Formulating and implementing environmental policies and programmes demands a broad range of environmental skills and knowledge.
This strategy features in the framework of Agenda 21 as formulated at UNCED (Rio de Janeiro, 1992), now coordinated by the United Nations Commission on Sustainable Development and implemented through national and local authorities.
Agenda 21 recommends that:
(a) environmentally focused training activities in sustainable land resources planning and management should be undertaken in all countries, with developing countries being given assistance through international support and funding agencies;
(b) governments at the appropriate level, and with the support of the relevant international and regional organizations, should promote members of local rural organizations and train and appoint more extension officers working at the local level;
(c) regional and international economic organizations and non-governmental research institutes with expertise in this area should be encouraged to provide training sessions and seminars for government officials.
High level training of specialists includes among others, the training of energy specialists at the Lawrence Berkeley Laboratory in the US. The International Chamber of Commerce (ICC) established the Industry Advisory Group on Environmental Education which developed the Learning and Environmental Action Programme (LEAP). LEAP improves existing corporate environmental activities, internal company training and external environmental training. The World Industry Council on Environment, has a working group on education and training which promotes LEAP and cooperates with AIESEC.
Two recent examples of government action on environmental education are the [US National Environment Education Act] and the [National Strategy for Environmental Education] produced by Finland's National Commission for UNESCO. The European Community Programme for Education and Training in Technology (COMETT) promotes the exchange of students, recent graduates and staff from higher education with enterprise personnel from industry to facilitate exchange of experience and mutual expertise, particularly in advanced technologies. COMETT is working to develop a European network of University-Enterprise Training Partnerships (UETPs) at the regional and transnational level. COMETT is planning at least 25,000 transnational exchanges, primarily student placements, funding 5,000 courses (150,000 people), and helping the continuing training of employees and graduates.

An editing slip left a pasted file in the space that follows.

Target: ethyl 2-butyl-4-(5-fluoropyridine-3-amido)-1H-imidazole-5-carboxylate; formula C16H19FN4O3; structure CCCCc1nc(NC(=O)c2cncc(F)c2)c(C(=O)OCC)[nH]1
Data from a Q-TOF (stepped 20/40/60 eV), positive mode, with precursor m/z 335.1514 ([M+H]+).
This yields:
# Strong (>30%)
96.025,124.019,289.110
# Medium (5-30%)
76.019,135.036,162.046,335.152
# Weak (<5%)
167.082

At the international organization level, various UN agencies and departments such as the UN Environment Programme (UNEP), UN Educational, Scientific and Cultural Organization (UNESCO), the International Labour Organization (ILO) among others, are working on international environmental education. In 1975, the International Environmental Education Programme (UNESCO and UNEP) was launched, and since then has operated in 160 countries, distributed educational materials to more than 150,000 institutions and individuals, contributed to the training of more than 30,000 key personnel, and helped prepare national environmental education strategies in 12 countries. UNESCO and UNEP have facilitated training of environmental specialist, particularly through the Man and the Biosphere (MAB) project, the International Geological Correlation Programme, the International Hydrological Programme, the International Oceanographic Commission and the Programme on Natural Hazards. In ten years UNEP has trained over 10,000 professionals and specialists from developing countries, particularly through the Oceans and Coastal Areas Programme Activity Centre, the Programme on Desertification Control, and INFOTERRA. The International Register of Potentially Toxic Chemicals (IRPTC) also offers training. UN Institute for Training and Research (UNITAR), has formed an international network of centres of excellence on resource evaluation and environmental management programmes.